Women had more right-sided carcinomas than men (45.0% f vs. 36.7% m; p < 0.001); however, the most frequent location of tumors was the colon sigmoideum in both sexes. Remarkably, women had more poorly differentiated tumors (G3/4) than men and presented with a higher UICC stage (especially stage III nodal-positive, Supplementary Table 1; p < 0.001) at diagnosis of primary colon cancer. When comparing tumor entities, women were diagnosed more often with other tumors than adenocarcinomas, especially neuroendocrine tumors (2.1% f vs. 1.6% m; p < 0.001). The results are summarized in Table 1. All differences in relative distributions listed in the results part are highly significant with p < 0.001 according to Pearson’s chi-square test. The significance of all differences is confirmed by means of multivariable binary logistic regression (Supplementary Table 2).

When ACO patients were analyzed exclusively, all the described differences (age, tumor localization, distribution of histological types, grading, UICC stage) could be confirmed (p < 0.001; Supplementary Table 3).

Patient treatment characteristics according to sex

For patient treatment characteristics, we analyzed ACO patients only (UICC stages I–III, adenocarcinoma only).

Regarding the number of removed lymph nodes, more lymph nodes were removed in female patients (≥ 24 lymph nodes: 25.2% f vs. 23.3% m; p < 0.001). However, this difference was only found in left-sided colon cancer when analyzing resected lymph nodes according to the location of the tumor and resection (right side: p = 0.296; left side: p < 0.001). Women showed a higher lymph node ratio (p < 0.001; number of positive lymph nodes/number of removed lymph nodes).

The rate of positive resection margin (R1) was more frequent in women; however, it was low overall (1.8% f vs. 1.6% m; p < 0.001). Remarkably, fewer women received chemotherapy after resection (26.1% f vs. 28.1% m; p < 0.001; overall study cohort, Table 2). The rates of adjuvant chemotherapy according to age group and patient sex with R0-resected nodal-positive colon carcinoma UICC stage III confirmed these findings. This observation could partly be explained by the fact that women were older when diagnosed with colon cancer: in the age group over 80 years, women received adjuvant chemotherapy less frequently (19.4%) compared with men (25.8%, p < 0.001). In the age groups under 80, the rates were comparable but constantly declining with age in both sexes (Supplementary Table 4). All analysis of chemotherapy refers to adjuvant treatment.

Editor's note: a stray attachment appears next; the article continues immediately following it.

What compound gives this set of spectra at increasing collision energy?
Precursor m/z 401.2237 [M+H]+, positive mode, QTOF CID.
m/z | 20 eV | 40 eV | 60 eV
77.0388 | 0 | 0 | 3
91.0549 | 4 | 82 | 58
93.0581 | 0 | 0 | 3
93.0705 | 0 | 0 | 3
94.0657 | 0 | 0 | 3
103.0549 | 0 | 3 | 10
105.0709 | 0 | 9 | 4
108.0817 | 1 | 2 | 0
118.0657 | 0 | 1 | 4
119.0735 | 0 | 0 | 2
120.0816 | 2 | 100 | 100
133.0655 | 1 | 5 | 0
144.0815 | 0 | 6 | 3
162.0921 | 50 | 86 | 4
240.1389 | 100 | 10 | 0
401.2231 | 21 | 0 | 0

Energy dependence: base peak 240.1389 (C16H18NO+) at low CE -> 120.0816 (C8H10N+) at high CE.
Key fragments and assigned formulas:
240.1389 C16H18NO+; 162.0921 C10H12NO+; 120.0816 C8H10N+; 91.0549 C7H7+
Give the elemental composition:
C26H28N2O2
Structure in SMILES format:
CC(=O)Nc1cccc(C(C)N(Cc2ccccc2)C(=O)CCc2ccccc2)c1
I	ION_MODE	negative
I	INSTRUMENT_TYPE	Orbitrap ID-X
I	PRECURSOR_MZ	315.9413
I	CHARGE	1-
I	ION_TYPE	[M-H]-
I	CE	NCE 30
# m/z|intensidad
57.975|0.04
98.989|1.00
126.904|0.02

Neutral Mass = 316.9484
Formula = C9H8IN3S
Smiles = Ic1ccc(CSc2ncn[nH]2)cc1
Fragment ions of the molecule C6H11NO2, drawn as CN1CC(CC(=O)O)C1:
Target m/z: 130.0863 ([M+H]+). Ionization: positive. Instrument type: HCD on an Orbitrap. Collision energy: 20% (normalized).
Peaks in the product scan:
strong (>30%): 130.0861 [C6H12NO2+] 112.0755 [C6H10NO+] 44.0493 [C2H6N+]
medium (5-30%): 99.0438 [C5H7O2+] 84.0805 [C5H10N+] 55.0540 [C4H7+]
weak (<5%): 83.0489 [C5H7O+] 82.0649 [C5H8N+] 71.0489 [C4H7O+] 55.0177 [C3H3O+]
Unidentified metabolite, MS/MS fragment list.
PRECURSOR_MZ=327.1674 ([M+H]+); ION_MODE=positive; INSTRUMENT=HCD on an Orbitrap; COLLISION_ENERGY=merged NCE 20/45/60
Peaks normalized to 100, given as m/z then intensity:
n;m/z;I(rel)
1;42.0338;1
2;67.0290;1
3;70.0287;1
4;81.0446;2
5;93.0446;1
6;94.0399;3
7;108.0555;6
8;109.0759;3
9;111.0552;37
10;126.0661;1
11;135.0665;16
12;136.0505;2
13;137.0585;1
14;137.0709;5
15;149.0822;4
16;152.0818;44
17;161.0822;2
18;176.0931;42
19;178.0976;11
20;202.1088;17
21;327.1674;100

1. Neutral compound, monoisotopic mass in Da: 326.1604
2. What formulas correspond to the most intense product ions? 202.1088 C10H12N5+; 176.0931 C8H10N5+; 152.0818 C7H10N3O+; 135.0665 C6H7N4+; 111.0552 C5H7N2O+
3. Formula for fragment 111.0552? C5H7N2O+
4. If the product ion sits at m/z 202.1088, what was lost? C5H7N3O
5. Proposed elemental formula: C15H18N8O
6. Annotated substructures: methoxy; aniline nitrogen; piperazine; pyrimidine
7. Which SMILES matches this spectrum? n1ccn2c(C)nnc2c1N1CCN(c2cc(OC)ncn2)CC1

Table 2 Patient treatment characteristics according to sex in the ACO subgroup (UICC stages I–III, n = 116,528). All differences in relative distributions are significant according to Pearson’s chi-square test

To address the question of the distribution of age and tumor grading in right-sided colon cancer in women, we further analyzed this subgroup. Women showed a higher grading of the tumor in all UICC stages (p < 0.001). Women were older in all tumor grades, and they were shown to not be younger in higher tumor grading groups (grading 3 or 4; p < 0.001).


The mean follow-up for survival analysis was 7.8 years (median 7.7). Regarding postoperative mortality, women showed both a lower 30-day and 90-day mortality in the ACO group (p < 0.001; Table 2).

Women showed a slightly higher overall and recurrence-free survival rate compared with men in the univariate regression analysis. After adjustment for risk factors, better survival in women is even more prominent (p < 0.001). This survival benefit was also observed independently of the localization of the tumor (p < 0.001; left sided and right sided). This was confirmed both in the overall study cohort and in the ACO group in multivariate analysis but was more pronounced in the ACO group (p < 0.001; Table 4, Fig. 1). Here, the HR for OAS in women vs men was 0.795 (95% CI 0.780–0.811, p < 0.001), and for RFS, the HR was 0.802 (95% CI 0.787–0.818, p < 0.001).